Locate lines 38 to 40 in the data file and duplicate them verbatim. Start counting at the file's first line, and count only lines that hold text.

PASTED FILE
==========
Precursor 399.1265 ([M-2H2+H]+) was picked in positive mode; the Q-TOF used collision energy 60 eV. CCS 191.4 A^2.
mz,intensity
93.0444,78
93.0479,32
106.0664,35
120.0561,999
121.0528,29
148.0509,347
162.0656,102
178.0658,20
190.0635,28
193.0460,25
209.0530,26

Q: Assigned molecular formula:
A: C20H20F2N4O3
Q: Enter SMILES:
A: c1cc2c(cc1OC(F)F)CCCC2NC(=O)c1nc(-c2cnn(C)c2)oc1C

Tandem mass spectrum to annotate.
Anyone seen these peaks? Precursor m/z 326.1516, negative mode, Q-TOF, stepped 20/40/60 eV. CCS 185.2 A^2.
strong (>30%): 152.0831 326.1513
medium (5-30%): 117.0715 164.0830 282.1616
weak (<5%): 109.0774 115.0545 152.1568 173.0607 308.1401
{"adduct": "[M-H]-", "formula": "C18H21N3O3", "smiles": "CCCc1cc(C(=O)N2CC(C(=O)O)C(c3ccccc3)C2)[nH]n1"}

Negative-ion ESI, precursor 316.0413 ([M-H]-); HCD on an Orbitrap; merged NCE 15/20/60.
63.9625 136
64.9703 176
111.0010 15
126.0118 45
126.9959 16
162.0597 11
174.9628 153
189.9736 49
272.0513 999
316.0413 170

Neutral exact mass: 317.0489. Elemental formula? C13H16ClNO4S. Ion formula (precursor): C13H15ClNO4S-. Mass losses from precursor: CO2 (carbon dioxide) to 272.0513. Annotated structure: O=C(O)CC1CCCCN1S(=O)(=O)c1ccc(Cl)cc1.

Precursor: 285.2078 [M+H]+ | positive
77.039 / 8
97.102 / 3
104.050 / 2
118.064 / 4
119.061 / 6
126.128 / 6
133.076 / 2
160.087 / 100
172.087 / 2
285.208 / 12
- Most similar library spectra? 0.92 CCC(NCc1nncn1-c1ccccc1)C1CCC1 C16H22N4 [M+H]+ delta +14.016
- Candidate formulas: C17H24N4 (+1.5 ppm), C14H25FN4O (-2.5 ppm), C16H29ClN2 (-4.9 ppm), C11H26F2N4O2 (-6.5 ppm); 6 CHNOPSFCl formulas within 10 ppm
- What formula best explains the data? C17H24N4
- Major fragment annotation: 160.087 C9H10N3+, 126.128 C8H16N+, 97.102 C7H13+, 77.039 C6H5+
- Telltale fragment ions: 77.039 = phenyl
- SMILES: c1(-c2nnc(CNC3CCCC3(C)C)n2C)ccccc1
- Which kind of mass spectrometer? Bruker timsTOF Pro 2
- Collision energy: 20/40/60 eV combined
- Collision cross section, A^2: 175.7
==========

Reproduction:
97.102 / 3
104.050 / 2
118.064 / 4